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United States v. Vasquez-Hernandez

Jun 6, 2013
No. CR 13-0772 RB (D.N.M. Jun. 6, 2013)


No. CR 13-0772 RB





THIS MATTER is before the Court on Defendant's Motion to Suppress Evidence and Statements, filed April 11, 2013. (Doc. 18). Having carefully considered the submissions of counsel and the evidence adduced at the May 28, 2013 hearing, and being otherwise fully advised, the Court GRANTS Defendant's motion.


Federal Rule of Criminal Procedure 12(d) provides that when factual issues are involved in deciding a motion, the Court must state its essential findings on the record. The Court makes the following factual findings based on the evidence adduced at the evidentiary hearing, including the testimony from Mesilla Deputy Marshal Nick Hervol, Jr., and United States Border Patrol Agents Adam Meza, Victor Ramirez, and John Elmore.

1. On December 11, 2012, Deputy Hervol, who has been a Mesilla Deputy Marshal for three and a half years, and Reserve Deputy Isaac Martinez were on patrol in Mesilla, New Mexico. The deputies parked at Shorty's gas station on Avenida de Mesilla and
observed Defendant's vehicle, a white Chevrolet Astro van with a New Mexico license plate, in the parking lot.
2. The vehicle displayed an elaborate graphic that advertised a mobile car detailing business. Displayed prominently on the vehicle was a contact telephone number with an El Paso, Texas area code. The graphic covered three sides of the vehicle. From the video, on which the rear of the vehicle is visible, it is clear that the graphic depicts a car wash. It covers the entire visible portion of the vehicle, including the rear windows.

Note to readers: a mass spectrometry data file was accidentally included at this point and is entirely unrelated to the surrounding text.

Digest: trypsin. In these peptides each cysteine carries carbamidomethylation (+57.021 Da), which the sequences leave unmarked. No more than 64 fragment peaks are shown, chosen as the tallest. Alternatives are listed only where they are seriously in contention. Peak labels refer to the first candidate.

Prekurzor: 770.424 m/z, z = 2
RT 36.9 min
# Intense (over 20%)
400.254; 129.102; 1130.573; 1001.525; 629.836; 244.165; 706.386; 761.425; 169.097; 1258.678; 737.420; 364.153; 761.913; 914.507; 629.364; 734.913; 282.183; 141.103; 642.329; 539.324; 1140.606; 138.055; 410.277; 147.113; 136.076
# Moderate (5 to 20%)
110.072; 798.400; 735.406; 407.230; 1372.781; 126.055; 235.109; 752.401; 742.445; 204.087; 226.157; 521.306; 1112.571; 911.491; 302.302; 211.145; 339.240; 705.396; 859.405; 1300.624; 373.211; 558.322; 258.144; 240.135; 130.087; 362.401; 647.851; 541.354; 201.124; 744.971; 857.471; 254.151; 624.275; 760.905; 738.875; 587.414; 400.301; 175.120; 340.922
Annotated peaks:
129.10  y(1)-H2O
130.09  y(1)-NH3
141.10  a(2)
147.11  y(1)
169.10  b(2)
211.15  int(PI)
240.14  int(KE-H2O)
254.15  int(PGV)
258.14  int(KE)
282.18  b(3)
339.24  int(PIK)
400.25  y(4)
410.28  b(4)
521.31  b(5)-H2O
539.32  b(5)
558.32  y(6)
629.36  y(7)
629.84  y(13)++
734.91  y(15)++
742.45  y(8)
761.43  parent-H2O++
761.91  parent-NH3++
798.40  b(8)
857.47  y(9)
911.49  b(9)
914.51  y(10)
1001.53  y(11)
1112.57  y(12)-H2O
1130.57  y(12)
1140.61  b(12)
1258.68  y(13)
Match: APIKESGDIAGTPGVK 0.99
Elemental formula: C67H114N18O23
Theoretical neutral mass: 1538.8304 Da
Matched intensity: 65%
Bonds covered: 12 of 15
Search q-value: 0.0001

3. Deputy Hervol observed two Hispanic males in the vehicle, and he decided to continue observing the van, waiting for it to leave the parking lot. He found it odd that an auto detailing business with an El Paso area code would be in Mesilla. Deputy Hervol testified that he intended to run the license plate after the vehicle departed.
4. After a few minutes, the vehicle had not left the parking lot, and Deputy Hervol decided to depart from the gas station. Shortly thereafter, he saw the vehicle driving on Calle de El Paso. Deputy Hervol caught up to the vehicle, contacted dispatch, and asked dispatch to run the license plate number.
5. The dispatcher reported that the license plate was registered to a Chevrolet truck owned by Betty Vasquez of 216 Mora Lane in Sunland Park, New Mexico. Deputy Hervol reconfirmed with dispatch that the registration belonged to a truck. He found this notable because the vehicle was a van.
6. At the hearing, Deputy Hervol testified on two occasions that the registration came back for a pick-up truck. However, elsewhere, including in his report and in his testimony, Deputy Hervol stated that the registration came back to a truck. Indeed, when confronted with the discrepancy by defense counsel, Deputy Hervol conceded that the registration
came back to a truck, rather than a pick-up truck. The Court gives no credence to Deputy Hervol's statements referencing a pick-up truck.